Wooing and Wedding,
page 3 of 12
In 1697 Daniel Vanolinda petitioned that his wife be “ordyred to go and live with him where he thinks convenient.” The wife’s father was promptly notified by the Albany magistrates that he was “discharged to shelter her in his house or elsewhere, upon Penalty as he will answer at his Perill;” and she returned to her husband.
In the year 1665 a New Amsterdammer named Lantsman and his wife, Beletje, were sorely estranged, and went to the courts for settlement of these differences. The Court gave the matter into the hands of two of the Dutch ministers, who were often assigned the place of peacemakers. As usual, they ordered the parents of Beletje to cease from harboring or abetting her. The husband promised to treat her well, but she answered that he always broke his promises to her. He was determined and assiduous to retrieve her, and finally was successful; thus they were not made “an example to other evil housekeepers.” A curious feature of this marriage quarrel is the fact that this Lantsman, who was so determined to retain his wife, had been more than recreant about marrying her. The banns had been published, the wedding-day set, but Bridegroom Lantsman did not appear. Upon being hauled up and reprimanded, his only proffered excuse was the very simple one that his clothes were not ready.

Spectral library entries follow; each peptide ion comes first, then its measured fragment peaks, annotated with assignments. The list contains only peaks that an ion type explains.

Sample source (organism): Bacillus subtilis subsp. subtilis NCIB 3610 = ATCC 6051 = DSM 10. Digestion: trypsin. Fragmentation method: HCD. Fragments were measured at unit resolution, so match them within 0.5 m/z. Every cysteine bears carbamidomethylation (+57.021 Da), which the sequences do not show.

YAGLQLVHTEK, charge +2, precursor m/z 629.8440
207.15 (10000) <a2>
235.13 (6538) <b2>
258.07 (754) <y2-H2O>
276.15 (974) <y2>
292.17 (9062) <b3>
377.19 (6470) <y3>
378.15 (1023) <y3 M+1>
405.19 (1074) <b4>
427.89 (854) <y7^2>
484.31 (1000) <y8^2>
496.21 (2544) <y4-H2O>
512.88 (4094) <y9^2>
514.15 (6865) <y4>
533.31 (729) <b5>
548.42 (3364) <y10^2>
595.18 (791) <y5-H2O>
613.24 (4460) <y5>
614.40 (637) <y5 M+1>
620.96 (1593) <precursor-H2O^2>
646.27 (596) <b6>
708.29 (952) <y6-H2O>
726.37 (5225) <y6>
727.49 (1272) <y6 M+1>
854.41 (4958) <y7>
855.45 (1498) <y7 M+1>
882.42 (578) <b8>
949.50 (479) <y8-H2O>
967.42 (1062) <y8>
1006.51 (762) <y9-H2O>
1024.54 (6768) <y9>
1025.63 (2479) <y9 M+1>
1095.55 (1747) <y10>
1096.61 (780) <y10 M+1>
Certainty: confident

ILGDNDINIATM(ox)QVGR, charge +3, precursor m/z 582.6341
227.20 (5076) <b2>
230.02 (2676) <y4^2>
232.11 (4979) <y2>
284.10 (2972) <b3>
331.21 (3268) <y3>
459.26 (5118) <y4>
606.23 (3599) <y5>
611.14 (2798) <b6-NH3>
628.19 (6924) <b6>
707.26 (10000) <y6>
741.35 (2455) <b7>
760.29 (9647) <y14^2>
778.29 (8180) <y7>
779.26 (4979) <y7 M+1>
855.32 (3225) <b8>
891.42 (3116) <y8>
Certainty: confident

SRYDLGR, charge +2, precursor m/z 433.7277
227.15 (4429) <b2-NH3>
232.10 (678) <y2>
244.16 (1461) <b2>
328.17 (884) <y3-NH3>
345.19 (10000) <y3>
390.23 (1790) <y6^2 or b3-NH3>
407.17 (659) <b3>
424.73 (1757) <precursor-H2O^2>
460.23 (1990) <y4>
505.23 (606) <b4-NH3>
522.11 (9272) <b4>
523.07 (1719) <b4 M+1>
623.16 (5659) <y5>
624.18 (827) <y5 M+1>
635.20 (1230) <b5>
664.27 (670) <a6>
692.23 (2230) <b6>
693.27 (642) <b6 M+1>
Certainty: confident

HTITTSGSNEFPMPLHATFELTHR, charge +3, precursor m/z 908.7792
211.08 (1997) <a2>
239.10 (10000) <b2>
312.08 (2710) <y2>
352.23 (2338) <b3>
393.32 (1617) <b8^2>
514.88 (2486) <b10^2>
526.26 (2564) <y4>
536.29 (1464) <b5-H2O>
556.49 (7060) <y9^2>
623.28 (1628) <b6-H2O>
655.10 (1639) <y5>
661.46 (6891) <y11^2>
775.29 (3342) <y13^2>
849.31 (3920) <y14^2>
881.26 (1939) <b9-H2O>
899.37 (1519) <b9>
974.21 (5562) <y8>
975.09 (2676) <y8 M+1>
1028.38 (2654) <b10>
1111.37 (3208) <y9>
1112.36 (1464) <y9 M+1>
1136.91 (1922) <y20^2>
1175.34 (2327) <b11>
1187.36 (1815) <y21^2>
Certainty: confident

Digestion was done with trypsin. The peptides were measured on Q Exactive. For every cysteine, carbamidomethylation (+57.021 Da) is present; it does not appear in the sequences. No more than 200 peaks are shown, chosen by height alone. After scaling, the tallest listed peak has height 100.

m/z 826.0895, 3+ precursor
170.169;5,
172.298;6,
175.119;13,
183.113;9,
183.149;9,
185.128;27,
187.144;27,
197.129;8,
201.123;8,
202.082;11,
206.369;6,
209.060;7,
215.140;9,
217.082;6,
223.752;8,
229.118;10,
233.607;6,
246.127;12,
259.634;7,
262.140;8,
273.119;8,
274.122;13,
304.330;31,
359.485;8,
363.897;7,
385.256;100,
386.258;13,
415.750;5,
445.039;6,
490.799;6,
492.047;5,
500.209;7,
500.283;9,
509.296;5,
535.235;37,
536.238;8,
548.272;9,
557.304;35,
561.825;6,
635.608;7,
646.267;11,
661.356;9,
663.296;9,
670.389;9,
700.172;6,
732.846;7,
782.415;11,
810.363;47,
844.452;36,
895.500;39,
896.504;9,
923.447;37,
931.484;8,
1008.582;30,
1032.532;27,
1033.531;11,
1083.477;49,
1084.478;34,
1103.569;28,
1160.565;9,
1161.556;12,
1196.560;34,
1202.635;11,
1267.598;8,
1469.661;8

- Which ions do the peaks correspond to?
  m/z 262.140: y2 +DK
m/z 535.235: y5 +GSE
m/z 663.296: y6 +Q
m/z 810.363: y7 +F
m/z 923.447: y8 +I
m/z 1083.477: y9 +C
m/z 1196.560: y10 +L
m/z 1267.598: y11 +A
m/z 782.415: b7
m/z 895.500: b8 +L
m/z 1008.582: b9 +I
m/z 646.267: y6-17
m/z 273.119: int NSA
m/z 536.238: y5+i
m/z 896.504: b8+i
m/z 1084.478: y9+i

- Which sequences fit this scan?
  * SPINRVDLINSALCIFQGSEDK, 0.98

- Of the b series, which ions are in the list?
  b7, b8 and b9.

When Anniatje Fabritius requested an order of court for her husband to vacate her house with a view of final separation from him, it was decided by the arbitrators that no legal steps should be taken, but that “the parties comport themselves as they ought, in order that they win back each other’s affections, leaving each other in meanwhile unmolested” — which was very sensible advice. Another married pair having “met with great discouragement” (which is certainly a most polite expression to employ on such a subject), agreed each to go his and her way, after an exact halving of all their possessions.
Nicasius de Sille, magistrate of New Utrecht and poet of New Netherland, separated his life from that of his wife because — so he said — she spent too much money. It is very hard for me to think of a Dutch woman as “expensefull,” to use Pepys’word. He also said she was too fond of schnapps, — which her respected later life did not confirm. Perhaps he spoke with poetic extravagance, or the nervous irritability and exaggeration of genius. Albert Andriese and his wife were divorced in Albany in 1670, “because strife and difference hath arisen between them.”